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  #1  
Old July 4th, 2010, 05:17 AM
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Default High level design thoughts

How do people want this game to work?

Do you want vast empires spanning dozens or hundreds of stars? Do you want smaller empires, with planet-by-planet control of every part of a solar system?

Should battles be mostly small actions (~10 vessels per side?) or large ones, with fleets of cruisers and hordes of fighters?

For that matter, have the developers already made any of these decisions? I for one would like to know.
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Old July 4th, 2010, 07:32 AM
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Default Re: High level design thoughts

Hi Greg!

I would like to see smaller empires with the option to control a lot of things and grand space battles with vast amounts of ships.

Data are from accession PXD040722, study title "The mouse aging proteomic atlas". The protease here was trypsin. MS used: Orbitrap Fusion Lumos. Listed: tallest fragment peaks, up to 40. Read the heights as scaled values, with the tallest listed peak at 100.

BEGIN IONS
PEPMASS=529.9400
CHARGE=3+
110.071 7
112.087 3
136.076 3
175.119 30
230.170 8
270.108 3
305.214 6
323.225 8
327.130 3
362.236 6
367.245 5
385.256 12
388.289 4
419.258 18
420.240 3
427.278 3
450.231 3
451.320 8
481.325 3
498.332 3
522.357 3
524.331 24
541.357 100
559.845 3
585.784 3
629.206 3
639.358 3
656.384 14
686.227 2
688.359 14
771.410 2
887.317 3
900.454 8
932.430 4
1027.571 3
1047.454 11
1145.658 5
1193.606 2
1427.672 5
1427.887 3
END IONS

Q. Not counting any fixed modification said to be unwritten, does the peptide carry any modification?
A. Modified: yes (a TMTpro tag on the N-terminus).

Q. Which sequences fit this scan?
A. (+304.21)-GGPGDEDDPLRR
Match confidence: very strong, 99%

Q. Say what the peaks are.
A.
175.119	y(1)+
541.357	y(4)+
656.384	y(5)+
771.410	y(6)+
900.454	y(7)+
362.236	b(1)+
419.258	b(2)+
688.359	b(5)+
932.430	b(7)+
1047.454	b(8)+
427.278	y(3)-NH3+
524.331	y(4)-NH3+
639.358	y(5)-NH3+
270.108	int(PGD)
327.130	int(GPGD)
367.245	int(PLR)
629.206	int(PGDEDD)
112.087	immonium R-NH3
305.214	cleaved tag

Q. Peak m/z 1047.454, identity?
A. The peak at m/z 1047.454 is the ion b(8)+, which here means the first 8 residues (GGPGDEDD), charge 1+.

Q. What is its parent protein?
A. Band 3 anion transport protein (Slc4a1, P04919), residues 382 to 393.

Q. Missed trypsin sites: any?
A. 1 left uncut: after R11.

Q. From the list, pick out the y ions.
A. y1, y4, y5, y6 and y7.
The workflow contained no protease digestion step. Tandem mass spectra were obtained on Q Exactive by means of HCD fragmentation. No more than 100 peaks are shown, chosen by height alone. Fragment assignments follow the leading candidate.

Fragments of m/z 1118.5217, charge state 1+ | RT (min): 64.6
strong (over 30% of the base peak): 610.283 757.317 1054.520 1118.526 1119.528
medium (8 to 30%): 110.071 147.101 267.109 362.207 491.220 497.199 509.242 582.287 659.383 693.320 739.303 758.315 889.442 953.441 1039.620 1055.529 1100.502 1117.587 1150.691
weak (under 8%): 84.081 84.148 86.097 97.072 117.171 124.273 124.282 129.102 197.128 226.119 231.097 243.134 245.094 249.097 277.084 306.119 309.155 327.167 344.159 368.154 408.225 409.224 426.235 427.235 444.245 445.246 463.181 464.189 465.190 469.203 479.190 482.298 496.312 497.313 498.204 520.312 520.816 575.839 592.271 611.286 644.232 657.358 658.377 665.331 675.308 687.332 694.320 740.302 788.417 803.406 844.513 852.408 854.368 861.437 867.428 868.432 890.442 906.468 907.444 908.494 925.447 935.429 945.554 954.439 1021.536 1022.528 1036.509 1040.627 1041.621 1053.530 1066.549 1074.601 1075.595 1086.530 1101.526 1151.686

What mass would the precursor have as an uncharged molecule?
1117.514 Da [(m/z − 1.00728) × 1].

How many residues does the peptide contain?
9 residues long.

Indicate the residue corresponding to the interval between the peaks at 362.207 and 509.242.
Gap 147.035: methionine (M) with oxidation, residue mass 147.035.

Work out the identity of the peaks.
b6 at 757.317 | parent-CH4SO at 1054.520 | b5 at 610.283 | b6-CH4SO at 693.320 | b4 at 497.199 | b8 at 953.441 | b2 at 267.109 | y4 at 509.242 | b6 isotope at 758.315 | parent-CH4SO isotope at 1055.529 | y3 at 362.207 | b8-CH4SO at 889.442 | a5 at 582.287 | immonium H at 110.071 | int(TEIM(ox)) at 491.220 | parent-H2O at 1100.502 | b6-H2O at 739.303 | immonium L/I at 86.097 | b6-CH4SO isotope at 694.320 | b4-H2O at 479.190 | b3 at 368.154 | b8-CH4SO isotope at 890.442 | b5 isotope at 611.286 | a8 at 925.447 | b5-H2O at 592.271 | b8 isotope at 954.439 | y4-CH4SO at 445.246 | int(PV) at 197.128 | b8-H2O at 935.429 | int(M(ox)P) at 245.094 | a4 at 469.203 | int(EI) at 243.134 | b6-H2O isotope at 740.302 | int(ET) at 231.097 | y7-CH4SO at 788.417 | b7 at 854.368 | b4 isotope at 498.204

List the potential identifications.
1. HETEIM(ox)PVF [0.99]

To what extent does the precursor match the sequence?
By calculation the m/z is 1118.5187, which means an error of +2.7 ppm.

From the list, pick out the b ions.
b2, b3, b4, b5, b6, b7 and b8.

Both extremes of the options you gave really.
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Last edited by Timstone; July 4th, 2010 at 07:32 AM.. Reason: Typo's!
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Old July 7th, 2010, 12:25 PM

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Default Re: High level design thoughts

Personally I would prefer smaller empires of no more than a dozen to 20 or so star systems each (total amount per galaxy maybe less than 200 or upto 150) with many planets and detailed variety of star systems (ie binary stars, blue supergiants or red dwarfs each reflecting the kind of planets it would support. Ie red drawfs would harbour a scarce amount of planets whereas Yellow Orange type G stars would be abundant in resources and planets being that they have a higher metallicity. And please a realistic variety of moons for gas giants).

The problem with having 100s of stars controlled by computers or human players is that it becomes wholly repetitive and forgettable. I say this because I have played so many 4X Space conquest games and the latest I saw being Lost Empire Immortals and Armada 2526. I prefer each star system has their own unique feel and character with localised (outside immediate star system) anomolies like comets, kuipers belts, nebulas or black holes. Making planet conquest a completely immersive experience.